Anyone interested in predictions MUST READ “The Book of Predictions” by Amy Wallace Irving Wallace David Wallechinsky 1980. You can always pick up a used copy someplace. I keep mine in a velvet-lined box inside a safe.

      BTW:

      I always like to do surveys by asking 1000 people with IQs of 150 and 1000 people with IQ’s of 50. That way I get a population average IQ of 100. My surveys describe the way the world works very well.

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    • Alan T. says:

      My kindle software tells me that the name “Tetlock” appears 38 times in the book.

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  3. RGJ says:

    Hi Nate,

    Baseball question, if you don’t mind.

    Why would a National League team, particularly one with financial constraints, not consider the following approach?

    Sign no high priced starting pitchers. Fill your pitching roster with middle reliever/reliever pitchers with different attributes — junk ballers, power pitchers, sidearmers — with a lefty/righty balance.

    Balance your roster with righty and lefty position players.

    In the course of a game, substitute (except for blowouts) for the pitcher when his place comes up in the order, and do so with a righty or lefty batter depending on the pitcher.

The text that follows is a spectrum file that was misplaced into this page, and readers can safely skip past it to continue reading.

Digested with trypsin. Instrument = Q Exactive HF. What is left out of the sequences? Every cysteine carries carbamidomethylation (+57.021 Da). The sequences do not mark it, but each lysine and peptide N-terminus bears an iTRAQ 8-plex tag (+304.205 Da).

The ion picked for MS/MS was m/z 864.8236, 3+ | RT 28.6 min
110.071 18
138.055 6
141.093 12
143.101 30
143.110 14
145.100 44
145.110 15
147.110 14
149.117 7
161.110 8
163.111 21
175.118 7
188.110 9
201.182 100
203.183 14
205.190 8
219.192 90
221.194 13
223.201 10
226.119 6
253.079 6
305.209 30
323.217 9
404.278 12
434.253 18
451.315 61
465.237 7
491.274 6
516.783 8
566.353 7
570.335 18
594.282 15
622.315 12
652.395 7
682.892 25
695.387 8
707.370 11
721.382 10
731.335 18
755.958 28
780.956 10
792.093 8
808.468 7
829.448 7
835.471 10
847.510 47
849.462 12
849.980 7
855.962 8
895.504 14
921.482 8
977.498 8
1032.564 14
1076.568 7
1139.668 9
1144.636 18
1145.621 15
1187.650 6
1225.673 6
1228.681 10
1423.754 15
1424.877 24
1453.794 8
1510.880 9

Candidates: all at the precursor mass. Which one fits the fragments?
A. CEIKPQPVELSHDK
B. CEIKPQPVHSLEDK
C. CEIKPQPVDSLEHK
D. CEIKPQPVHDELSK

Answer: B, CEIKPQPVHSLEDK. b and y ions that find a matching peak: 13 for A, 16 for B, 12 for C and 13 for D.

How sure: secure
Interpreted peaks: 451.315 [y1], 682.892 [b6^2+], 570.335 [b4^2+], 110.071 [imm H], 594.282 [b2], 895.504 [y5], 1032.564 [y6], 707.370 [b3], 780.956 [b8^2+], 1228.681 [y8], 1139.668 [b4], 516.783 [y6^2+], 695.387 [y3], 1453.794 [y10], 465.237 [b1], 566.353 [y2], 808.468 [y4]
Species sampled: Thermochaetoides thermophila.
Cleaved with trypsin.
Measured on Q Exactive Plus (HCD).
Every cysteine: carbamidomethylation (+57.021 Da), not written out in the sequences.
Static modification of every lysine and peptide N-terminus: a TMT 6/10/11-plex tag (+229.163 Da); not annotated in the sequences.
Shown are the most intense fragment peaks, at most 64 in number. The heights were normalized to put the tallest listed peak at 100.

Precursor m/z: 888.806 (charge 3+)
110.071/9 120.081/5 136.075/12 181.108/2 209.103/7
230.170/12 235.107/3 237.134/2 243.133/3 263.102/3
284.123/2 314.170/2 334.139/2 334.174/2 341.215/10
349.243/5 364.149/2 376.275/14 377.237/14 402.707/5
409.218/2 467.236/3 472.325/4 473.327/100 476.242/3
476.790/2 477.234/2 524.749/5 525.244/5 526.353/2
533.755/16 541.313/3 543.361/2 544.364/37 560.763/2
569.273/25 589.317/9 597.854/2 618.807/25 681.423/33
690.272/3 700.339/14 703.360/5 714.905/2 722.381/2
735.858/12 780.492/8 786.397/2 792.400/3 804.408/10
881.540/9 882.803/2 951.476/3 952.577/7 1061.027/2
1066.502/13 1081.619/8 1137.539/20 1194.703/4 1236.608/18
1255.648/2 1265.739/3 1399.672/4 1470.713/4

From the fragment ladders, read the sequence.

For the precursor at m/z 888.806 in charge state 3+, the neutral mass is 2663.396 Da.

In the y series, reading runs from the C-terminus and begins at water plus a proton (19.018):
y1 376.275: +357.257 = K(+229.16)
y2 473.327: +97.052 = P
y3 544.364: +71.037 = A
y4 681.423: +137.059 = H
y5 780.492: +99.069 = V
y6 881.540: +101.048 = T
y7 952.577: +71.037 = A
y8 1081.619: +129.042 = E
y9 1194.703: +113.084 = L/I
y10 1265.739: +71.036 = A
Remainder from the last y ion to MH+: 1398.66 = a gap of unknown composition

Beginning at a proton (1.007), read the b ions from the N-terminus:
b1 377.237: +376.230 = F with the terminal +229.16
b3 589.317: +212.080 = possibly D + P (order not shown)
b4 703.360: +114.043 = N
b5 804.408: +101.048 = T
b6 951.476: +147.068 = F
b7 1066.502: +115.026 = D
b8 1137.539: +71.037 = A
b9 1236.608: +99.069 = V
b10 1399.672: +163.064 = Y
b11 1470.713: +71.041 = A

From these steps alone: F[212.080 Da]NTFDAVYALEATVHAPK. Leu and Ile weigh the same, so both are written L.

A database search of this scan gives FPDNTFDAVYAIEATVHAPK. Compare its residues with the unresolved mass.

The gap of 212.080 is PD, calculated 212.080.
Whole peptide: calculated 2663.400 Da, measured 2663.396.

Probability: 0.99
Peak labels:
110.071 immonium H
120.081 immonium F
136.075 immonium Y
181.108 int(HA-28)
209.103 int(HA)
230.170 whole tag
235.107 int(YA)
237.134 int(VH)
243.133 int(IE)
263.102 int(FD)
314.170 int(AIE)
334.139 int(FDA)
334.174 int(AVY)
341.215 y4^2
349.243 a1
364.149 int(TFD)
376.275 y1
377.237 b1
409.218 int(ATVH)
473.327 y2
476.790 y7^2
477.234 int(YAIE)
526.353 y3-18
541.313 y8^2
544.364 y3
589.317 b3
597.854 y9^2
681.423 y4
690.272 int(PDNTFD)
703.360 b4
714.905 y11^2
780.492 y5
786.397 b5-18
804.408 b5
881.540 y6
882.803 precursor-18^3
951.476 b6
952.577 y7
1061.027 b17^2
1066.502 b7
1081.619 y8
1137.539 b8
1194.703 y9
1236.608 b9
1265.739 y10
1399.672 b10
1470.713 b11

Advantages:

    – You bring an American League offense to the National League.
    – In key situations, you have a disproportionate number of righty/lefty pitching matchups.
    – In key situations, you have a disproportionate number of righty/lefty fielding matchups.
    – Rather than seeing the same pitcher four or five times in a row, an opposing batter may face batters of different styles and handedness (sic?) in a game.
    – Keep payroll down by avoiding high priced starting pitchers.
    – Arguable, but may have an injury benefit by avoiding 100 plus pitch outings to pitchers.
    – keeps the entire roster active

    Disadvantages/Challenges

    – will have trouble attracting pitchers focused on traditional counting stats and Ws.
    – will pose a pitching management challenge in rest and IP.

    Naturally, in a blow out situation, you could simply have a young pitcher stretch out for 7 or 8 innings and save everyone else’s arm. And it is important to note that now, when there is an upside blowout with a team’s ace, those usual innings are pitched by him in search of the almighty W.

    I ran this by Bill James on his website. His comment was that the only downside he saw was the part about attracting top starting pitchers. He also said that, in reality, baseball has been moving this way, albeit glacially, with the growth of middle relievers and closers and emphasis on righty/lefty situational matchups.

    Thoughts?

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  4. Laura Harrison McBride says: